I have been absent for quite some time but I do have the fair excuse that I’ve been busy. Busy starting a new temping role, busy gadding about Cornwall before that, busy drinking tea. Perhaps the latter isn’t entirely a fair excuse but sometimes, we all have patches where drinking tea and flapping around the house moving things from one room to the next and so on is a great way to spend the days. Also we’ve had this wonderful patch of sunshine which has been so lovely when you have a park on your doorstep as we do. We also have a garden but it doesn’t get much sun so we consider the park to be our garden.
Recently, we’ve spent a lot of time sitting in the ‘garden’ (see aforementioned park) barbecueing sausages and reading books. The other week, I was sat there enjoying the sunshine, with the heaps of blankets and cushions I drag across the road from the house to make life a bit more comfortable, and I was shoe-horned out of my peaceful corner by a bunch of young people being cool and having lots of fun. It was a bit hard to read with their happy chatter in the background. As I moved around the park, I thought did this make me a bitter old person but I hope not, I’ve just come to realise that there is a much younger generation now and having lived in Liverpool for nearly ten years, I’m not the 21 year old I often think I am.
Age has been bobbing about in my head a lot recently. For one thing, I’ve managed that horribly depressing stage of just before a birthday when you consider yourself to be the age you’re about to turn and not the age you actually are. So for the last couple of months, I’ve been wandering about telling people I’m 28. I’m not, I’m 27 and just a bit forgetful. I’ve started having to turn to friends to ask how old I am. And it turns out I’m not the only one. Talking to my friends the other night, all younger and of fresher minds than I, and they do the same. But as I hurtle towards 28, and ultimately (spoken of only in hushed tones) 30, I’ve realised a certain peace and quiet. That frenetic panic of early 20s, being where you think you should be, going out because other people want you to, making decisions because you think they might be right rather than they make you happy, seems to have silently and slowly retired. And I’ve reached this place, where not always happy, I have found a certain quietness and learned what I want and what I’d like from life. People tell me, probably as a balm to the increasing years, that your thirties are the best decade and despite not having quite reached there yet, I’m inclined to agree. Everyone tells you that you’re at your most confident, you know what you want and you have the skills and experience to achieve it and, whilst I’d love to be 20 again, albeit with a little more wisdom, I’m rather looking forward to it.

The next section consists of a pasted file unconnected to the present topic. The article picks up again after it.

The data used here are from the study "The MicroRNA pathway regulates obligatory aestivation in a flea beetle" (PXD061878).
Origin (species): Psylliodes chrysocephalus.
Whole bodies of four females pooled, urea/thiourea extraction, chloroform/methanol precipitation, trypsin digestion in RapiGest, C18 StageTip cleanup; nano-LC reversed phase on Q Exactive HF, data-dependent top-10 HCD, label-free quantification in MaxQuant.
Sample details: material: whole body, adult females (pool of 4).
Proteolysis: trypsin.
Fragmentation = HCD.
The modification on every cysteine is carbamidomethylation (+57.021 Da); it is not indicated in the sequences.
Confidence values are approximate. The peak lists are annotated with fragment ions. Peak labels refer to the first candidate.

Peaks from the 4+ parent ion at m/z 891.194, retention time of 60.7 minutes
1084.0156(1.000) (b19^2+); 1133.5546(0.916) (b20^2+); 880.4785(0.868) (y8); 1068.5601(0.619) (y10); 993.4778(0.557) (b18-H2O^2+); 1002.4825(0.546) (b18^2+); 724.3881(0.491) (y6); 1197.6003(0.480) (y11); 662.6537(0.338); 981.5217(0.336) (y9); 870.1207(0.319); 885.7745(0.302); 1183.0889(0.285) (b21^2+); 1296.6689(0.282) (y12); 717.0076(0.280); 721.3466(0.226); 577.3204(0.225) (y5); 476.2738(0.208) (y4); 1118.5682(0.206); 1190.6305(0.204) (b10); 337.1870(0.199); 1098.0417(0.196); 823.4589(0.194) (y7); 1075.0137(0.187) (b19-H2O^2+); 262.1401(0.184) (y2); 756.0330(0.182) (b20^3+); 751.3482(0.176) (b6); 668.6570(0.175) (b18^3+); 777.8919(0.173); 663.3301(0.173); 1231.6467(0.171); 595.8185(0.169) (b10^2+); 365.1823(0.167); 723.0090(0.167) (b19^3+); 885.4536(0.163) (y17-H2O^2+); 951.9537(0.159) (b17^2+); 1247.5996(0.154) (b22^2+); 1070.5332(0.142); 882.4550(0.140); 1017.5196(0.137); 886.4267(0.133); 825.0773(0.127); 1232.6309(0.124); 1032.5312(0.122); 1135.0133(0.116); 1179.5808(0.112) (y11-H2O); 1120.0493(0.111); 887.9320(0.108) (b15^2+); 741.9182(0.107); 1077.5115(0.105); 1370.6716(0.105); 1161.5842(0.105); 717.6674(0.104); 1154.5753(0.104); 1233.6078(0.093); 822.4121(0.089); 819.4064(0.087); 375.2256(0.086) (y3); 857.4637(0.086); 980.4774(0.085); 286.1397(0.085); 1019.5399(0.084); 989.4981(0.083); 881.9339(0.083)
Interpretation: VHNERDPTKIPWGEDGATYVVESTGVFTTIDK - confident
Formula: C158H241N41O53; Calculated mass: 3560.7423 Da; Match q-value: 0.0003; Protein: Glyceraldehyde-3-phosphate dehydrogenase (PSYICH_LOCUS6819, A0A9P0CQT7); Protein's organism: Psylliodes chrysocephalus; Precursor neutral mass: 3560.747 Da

I am so lucky to have friends from all walks of life and of many different ages and one of my dearest friends is Christine, she is also my landlady. I’ve been lucky to live in the same house for the last six years and during this time, Christine has taught me so much about myself and about life. She’s an amazing person to turn to for advice but also has this wonderful way of slowly building your confidence and making you realise what you’re good at. Last week, I had the chance to teach Christine something. Nothing as soul-searching as self confidence or inner peace, but one of my favourite things, baking.
There was a competition at her office to bake a cake and Christine came home last week and asked if I had a recipe for carrot cake, I nipped downstairs and came running back with six cookbooks and a host of ideas. Eventually, we settled on a round cake, and went for a 20cm wide and 10 cm deep tin which we decided would help to keep it moist. I can’t find where we get the recipe from but it was online somewhere. Christine returned from work with the ingredients and we went to work.
It’s a truly lovely cake, deep and dense with plenty of flavour and a lovely moistness, and also really easy to make. The frosting is lovely and we added lots of orange juice to give it a freshness, decorated it to look like rose petals with a palette knife and presented it on a cake plate topped with walnut halves. And, all this hard work paid off! Christine won the prize for the tastiest cake and came second in the best presentation. I keep saying ‘we’ but really I only lent equipment and kept a watchful eye, and I couldn’t be more proud if I’d made it myself so here’s the recipe for Christine’s award-winning cake and the beginnings of our assault on all baking competitions world over!!
Christine’s Award Winning Carrot Cake
you will need a 20cm round, 10cm deep tin
- 300g plain flour
- 2 tsp cinnamon
- 1 tsp baking powder
- ½ tsp bicarbonate of soda
- 200g soft brown sugar
- 4 eggs
- 250ml oil
- 1 orange, zested 1
- lemon, zested
- 200g carrots, finely grated
- 150g walnuts, chopped
- tsp of cinnamon, ginger, ground cloves and nutmeg
for the frosting:
- 250g cream cheese
- 50g icing sugar
- 125g unsalted butter, at room temperature
1. Heat the oven to 150C/fan 130C/gas 2. Line a 20cm, 10cm deep cake tin. Sift the flour, cinnamon, baking powder and bicarbonate of soda together and stir in the sugar. Beat the eggs with the oil and citrus zests. Stir in the carrots and fold everything into the flour mixture. Fold in the walnuts and spices. Spoon the mixture into the tin and bake for 1 hour 20 minutes or until a skewer comes out clean. Cool.
2. For the frosting, beat the butter and icing sugar together until soft and then beat in the cream cheese. Chill the mixture until it’s thick but spreadable. Spread a thick layer on top of the cake, making sure the side of the icing is flat and continues upwards from the side of the cake.
Then lick the frosting from the palette knife in happy bliss.